May 12, 2011

Since Versus Because

Tyler

 

by Tyler Krupa

 

This week, we address another item on the list of frequent APA Style points that writers find most challenging (on the basis of the recent article by Onwuegbuzie, Combs, Slate, & Frels, 2010; also see their recent guest post to our blog): the use of since instead of because.

According to the 6th edition of the APA Publication Manual (p. 84), the use of since is more precise when it is used to refer only to time (to mean “after”). You should replace it with because when that is what is really meant. Examples of both terms being used correctly are listed below:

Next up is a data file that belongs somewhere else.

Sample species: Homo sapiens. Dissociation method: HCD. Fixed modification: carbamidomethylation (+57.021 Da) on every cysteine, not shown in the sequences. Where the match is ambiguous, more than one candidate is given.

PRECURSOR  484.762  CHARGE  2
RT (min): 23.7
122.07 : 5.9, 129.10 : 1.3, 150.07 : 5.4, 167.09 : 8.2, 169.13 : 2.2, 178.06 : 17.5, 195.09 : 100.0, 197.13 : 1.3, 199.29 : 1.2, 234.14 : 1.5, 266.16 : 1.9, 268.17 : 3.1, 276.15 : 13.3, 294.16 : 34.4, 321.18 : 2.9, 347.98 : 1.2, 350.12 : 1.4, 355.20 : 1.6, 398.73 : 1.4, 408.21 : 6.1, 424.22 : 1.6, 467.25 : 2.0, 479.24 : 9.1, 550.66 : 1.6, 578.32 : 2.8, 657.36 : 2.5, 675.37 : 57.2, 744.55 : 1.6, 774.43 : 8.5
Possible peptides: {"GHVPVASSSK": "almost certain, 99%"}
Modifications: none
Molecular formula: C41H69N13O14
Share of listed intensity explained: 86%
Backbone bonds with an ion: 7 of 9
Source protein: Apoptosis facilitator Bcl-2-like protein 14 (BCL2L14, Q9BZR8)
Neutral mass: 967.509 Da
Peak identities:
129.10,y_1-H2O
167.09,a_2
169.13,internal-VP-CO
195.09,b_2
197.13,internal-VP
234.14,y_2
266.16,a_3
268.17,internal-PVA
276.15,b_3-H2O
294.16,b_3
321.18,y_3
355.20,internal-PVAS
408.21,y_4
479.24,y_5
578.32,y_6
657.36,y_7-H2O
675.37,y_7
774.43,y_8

• Since Smith’s (2000) research was conducted, many additional researchers have achieved similar results.
  • The participants were excluded from the experiment because they did not meet the inclusion criteria.
  • Because the data were not complete, the results were excluded from the study.
  • No additional testing has been performed since the last experiment.

We hope these examples help to clear up any confusion regarding the proper use of these terms. If not, feel free to leave a comment because we really would like to help!